A recent Freedom of Information request made by the Institute of Advanced Motorists has found that many county councils around the UK have made considerable investments in road maintenance and pothole repair. It was back in 2014 that the government pledged to provide a solution to the pothole problem around the UK and it appears county councils are following best practice and beginning to invest more in creating better, safer roads.
The Freedom of Information request found that many councils are following the government’s latest best practice guidelines and are investing more money into what are considered capital projects, such as road rebuilding, rather than wasting funds on temporary solutions.
At the beginning of last year, the Asphalt Industry Alliance stated there was a huge backlog of £12bn repairs and at the same time an IAM survey highlighted that general road maintenance is one of the biggest concerns amongst motorists. The new information revealed by the IAM though has shown that councils appear to be responding as they specifically asked via the request to find out how much county councils has spent on fixing road surfaces, including potholes and also how much they spent on capital projects to resurface the roads in the period between 2013 and 2015.
Many councils had been seen to make huge increases in the amount spent on roads, with Oxfordshire County Council increasing their capital spending on resurfacing roads by a huge 139% from £4.6m to £11m and other councils including Cambridgeshire and Norfolk increasing their spending by 85% and 45% respectively.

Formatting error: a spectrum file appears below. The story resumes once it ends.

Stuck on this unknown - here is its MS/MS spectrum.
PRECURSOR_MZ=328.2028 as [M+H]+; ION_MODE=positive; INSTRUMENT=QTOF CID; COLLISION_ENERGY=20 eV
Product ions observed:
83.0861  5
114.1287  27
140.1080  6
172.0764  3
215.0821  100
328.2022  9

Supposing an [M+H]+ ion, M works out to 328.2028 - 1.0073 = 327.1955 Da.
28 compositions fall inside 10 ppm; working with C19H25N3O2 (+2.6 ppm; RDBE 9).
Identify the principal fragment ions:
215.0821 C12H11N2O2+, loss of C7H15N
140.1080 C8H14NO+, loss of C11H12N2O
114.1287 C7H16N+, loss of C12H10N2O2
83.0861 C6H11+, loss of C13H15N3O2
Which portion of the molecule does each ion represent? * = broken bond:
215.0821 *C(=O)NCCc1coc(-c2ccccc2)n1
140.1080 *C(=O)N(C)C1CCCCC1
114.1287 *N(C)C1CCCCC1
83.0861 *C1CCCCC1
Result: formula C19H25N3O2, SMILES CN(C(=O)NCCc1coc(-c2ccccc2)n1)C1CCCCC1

There are still councils spending significantly on temporary solutions including Kent, Devon and Gloucestershire who topped the table for investing the most money in temporary pothole repairs in 2014/15. Despite this the information showed that there were eight councils, out of the 21 involved, who were spending less money on filling potholes, which comes in conjunction with the increase generally being spent on the full resurfacing of roads.
Potholes and uneven road surfaces can play a serious role in accidents and they can make driving much more difficult. If an accident can be found to be caused by the state of the road and accident or injury is caused then the driver may be able to claim for compensation usually from the local county council. Drivers who are doing all they can to drive safely deserve roads which are kept in the best possible condition so they can continue to drive to the best of their ability and the roads should not be the cause of accident or damage to any vehicle.